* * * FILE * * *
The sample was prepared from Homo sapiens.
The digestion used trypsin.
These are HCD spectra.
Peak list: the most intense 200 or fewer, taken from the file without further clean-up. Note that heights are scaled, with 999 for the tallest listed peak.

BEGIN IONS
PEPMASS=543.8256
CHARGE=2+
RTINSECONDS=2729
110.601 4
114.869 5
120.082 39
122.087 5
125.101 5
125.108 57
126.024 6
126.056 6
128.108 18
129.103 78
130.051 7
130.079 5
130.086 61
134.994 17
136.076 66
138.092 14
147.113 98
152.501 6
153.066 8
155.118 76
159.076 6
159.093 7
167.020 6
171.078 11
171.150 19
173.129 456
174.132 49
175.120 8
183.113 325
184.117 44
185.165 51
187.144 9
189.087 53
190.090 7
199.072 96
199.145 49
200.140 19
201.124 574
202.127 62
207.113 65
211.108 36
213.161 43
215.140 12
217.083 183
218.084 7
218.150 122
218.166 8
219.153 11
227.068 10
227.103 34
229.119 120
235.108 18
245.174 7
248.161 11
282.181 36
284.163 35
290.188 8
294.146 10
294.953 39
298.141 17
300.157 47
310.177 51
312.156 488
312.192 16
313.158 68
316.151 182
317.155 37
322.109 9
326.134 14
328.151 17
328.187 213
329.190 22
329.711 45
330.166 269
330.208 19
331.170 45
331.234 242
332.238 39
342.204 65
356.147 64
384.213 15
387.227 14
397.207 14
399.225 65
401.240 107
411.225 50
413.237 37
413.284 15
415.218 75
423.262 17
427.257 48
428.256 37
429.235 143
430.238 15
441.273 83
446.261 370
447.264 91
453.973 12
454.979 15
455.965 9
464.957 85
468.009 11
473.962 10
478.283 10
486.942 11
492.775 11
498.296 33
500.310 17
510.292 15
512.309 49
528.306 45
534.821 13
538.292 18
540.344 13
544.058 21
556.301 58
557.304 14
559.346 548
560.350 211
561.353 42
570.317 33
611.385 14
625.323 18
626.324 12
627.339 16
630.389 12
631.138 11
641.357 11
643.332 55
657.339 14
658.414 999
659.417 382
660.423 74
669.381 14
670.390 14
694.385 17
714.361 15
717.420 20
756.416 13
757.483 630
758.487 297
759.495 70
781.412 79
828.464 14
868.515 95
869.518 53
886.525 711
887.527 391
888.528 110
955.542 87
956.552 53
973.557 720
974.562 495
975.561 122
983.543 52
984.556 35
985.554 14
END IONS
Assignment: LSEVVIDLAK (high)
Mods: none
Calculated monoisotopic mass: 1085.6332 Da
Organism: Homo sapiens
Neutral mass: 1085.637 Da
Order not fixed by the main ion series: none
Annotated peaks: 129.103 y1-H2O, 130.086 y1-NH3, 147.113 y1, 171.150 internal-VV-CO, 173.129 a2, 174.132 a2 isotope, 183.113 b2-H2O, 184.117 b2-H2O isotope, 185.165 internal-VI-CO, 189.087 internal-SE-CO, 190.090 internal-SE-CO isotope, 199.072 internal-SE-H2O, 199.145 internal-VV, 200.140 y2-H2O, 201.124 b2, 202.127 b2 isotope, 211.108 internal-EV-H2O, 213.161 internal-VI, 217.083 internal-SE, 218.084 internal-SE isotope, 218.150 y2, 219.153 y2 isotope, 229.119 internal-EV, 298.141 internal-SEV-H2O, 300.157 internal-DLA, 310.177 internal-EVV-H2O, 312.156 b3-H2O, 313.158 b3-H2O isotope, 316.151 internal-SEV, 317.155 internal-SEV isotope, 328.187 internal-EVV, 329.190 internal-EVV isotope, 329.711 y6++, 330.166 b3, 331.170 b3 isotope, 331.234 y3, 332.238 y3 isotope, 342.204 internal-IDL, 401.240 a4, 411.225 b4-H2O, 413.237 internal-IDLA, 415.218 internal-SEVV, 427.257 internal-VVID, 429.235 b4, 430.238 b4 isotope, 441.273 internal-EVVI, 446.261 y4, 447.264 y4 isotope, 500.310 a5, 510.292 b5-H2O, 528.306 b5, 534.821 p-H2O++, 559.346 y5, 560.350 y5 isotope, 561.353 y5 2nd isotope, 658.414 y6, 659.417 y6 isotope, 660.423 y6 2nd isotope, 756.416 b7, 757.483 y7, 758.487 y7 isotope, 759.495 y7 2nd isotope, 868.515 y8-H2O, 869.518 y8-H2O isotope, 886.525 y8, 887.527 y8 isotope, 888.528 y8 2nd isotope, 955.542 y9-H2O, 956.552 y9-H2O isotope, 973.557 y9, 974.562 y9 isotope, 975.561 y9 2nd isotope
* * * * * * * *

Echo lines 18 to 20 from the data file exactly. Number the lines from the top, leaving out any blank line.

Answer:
129.103 78
130.051 7
130.079 5